Conor: It kind of crept in for a while. Maybe the second record was a little bit cryptic in places, and I kinda liked the idea of doing something that was very direct and honest. It’s usually a mixture of songs or films or books you’re reading. I was kind of enjoying the early Beatles songs. The original idea was an album called ‘Teenager’, and ‘I Want To Hold Your Hand’… Nothing too grand but that was just of that world and of that time. Maybe if we had churned the record out quickly it would have stayed in that world, but because we spent a bit longer then I think it started to become a record about… It’s still a record about adolescence, but also being able to leave it behind and what I imagine it will be like when you’re even older. So all aspects of it.

There was a couple of dark nights, I won’t pretend.

Teenage life is being played out in music by those that are experiencing it first hand, like The View and Arctic Monkeys for instance. How does your teenage opera compare to theirs? Can you sing about teenage life if it’s a decade gone?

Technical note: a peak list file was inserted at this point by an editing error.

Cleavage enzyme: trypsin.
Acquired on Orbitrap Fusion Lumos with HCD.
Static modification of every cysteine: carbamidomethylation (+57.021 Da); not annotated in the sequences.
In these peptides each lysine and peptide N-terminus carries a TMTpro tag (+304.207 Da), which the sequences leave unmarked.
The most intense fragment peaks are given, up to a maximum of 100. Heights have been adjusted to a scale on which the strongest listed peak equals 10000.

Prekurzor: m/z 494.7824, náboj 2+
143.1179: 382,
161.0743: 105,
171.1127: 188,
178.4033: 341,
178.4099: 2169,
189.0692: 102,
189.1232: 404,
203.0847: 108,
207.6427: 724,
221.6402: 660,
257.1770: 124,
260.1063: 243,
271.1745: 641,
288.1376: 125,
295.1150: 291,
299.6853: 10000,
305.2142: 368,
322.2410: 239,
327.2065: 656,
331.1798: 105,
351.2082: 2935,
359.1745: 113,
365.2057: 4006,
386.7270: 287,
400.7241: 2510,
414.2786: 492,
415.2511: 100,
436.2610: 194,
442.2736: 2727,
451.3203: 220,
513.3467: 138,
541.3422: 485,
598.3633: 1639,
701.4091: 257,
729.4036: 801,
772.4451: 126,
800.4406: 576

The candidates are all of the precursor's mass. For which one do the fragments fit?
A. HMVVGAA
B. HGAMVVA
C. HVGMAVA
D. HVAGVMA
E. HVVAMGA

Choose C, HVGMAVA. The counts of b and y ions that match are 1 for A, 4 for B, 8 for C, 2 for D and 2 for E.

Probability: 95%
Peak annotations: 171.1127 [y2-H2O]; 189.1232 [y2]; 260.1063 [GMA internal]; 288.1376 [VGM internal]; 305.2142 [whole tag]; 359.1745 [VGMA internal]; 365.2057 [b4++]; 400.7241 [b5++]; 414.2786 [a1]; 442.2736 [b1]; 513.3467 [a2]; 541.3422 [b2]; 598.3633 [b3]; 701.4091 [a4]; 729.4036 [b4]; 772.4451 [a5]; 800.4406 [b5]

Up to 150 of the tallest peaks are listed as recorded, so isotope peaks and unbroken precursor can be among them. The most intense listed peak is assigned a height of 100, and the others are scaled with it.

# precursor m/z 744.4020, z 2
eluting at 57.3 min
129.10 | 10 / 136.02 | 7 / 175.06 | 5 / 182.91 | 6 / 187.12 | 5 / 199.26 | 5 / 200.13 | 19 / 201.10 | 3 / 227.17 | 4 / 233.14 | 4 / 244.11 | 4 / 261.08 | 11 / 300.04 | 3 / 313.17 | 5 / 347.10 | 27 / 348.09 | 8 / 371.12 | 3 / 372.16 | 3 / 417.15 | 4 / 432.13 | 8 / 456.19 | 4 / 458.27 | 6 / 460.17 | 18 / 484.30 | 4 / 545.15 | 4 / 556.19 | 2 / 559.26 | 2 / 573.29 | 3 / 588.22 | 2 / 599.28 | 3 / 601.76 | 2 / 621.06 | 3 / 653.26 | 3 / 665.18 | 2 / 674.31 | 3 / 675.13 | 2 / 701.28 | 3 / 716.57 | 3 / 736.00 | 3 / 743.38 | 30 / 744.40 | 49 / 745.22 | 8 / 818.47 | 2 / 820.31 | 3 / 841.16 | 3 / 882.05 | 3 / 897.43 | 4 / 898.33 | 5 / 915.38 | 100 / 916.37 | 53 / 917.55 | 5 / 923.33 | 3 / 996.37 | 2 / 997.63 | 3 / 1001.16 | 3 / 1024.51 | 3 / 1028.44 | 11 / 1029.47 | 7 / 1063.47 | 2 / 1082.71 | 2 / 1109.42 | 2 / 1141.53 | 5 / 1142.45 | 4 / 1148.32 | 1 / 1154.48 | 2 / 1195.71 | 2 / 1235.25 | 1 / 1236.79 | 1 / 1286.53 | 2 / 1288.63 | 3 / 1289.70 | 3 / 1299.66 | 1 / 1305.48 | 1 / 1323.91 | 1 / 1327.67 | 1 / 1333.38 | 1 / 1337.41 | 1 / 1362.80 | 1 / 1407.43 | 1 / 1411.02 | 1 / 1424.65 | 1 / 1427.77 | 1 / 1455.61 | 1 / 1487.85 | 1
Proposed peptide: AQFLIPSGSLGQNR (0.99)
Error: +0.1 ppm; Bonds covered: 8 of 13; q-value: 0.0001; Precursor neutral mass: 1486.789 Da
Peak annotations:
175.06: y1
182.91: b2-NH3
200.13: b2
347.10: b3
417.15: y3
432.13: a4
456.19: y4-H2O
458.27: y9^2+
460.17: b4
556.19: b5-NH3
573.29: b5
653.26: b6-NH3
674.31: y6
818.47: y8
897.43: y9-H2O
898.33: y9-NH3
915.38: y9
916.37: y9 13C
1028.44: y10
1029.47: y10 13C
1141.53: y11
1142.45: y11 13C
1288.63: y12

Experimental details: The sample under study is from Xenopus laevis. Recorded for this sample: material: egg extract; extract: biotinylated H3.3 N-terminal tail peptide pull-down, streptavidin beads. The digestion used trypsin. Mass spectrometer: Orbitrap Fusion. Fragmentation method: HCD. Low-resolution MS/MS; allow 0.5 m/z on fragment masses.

Padraic: It’s not like an album of youth about getting in fights in the street or going to kebab shops like the Arctic Monkeys. It’s an album about youth but from a narrative of an older person. Not old, but older! (Laughs) So it’s not an album about going out and getting pissed, it’s about what you’ve learnt along the way and what it was like, and the regrets that you have about your youth. It’s not competing with those types of bands.

Did you have intentions of how you wanted to change sonically? Where did you want your sound to go?

Padraic: It was all about the energy. It was all about getting us back in a room and all the takes had to be 110% exciting; there was no room for anything else. Everything had to be us and just us.

Conor: Especially with an album called ‘Teenager’. We wanted it to be lively and bold.

Why did you choose Tony Hoffer to produce?